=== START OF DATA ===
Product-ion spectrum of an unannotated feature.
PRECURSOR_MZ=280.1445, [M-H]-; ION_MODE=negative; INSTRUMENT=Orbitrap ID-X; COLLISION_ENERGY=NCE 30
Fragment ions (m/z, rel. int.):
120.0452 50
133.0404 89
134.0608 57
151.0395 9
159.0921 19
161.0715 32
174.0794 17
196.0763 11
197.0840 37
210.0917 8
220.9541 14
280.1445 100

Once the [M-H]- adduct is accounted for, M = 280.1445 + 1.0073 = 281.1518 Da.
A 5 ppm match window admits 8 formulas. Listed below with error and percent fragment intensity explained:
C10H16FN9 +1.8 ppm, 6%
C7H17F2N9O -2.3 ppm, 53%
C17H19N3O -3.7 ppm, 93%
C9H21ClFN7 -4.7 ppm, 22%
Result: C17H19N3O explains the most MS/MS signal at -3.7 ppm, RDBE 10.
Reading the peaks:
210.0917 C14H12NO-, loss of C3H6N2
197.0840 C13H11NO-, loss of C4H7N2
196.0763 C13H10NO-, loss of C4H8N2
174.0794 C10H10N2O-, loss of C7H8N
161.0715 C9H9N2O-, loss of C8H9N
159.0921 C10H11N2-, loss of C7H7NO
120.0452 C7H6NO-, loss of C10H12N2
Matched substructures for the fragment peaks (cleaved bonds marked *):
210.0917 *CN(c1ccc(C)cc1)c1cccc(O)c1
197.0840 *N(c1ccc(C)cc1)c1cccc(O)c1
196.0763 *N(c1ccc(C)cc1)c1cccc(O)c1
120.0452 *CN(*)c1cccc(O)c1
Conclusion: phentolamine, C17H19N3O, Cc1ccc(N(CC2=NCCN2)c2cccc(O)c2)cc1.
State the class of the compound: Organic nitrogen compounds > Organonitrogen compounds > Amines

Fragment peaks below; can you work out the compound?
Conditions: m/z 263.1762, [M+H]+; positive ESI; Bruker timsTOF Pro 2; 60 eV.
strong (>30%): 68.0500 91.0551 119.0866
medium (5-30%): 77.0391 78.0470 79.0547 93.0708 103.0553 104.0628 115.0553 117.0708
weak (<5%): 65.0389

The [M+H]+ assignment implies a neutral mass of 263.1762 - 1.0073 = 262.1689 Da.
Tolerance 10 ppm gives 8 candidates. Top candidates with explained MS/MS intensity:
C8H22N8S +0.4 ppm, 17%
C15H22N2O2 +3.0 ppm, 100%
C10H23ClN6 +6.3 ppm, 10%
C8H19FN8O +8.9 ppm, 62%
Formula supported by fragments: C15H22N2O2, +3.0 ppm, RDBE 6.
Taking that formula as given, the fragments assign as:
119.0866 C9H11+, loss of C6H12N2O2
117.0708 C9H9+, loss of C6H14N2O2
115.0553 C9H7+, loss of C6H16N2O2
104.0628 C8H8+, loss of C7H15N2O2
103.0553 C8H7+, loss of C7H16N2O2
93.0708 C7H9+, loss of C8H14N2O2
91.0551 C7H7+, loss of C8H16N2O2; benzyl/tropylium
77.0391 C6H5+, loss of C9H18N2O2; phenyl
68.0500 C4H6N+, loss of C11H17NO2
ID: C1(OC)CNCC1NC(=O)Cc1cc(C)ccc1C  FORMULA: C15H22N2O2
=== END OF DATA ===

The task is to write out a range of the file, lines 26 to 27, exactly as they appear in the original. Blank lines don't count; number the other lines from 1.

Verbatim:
196.0763 C13H10NO-, loss of C4H8N2
174.0794 C10H10N2O-, loss of C7H8N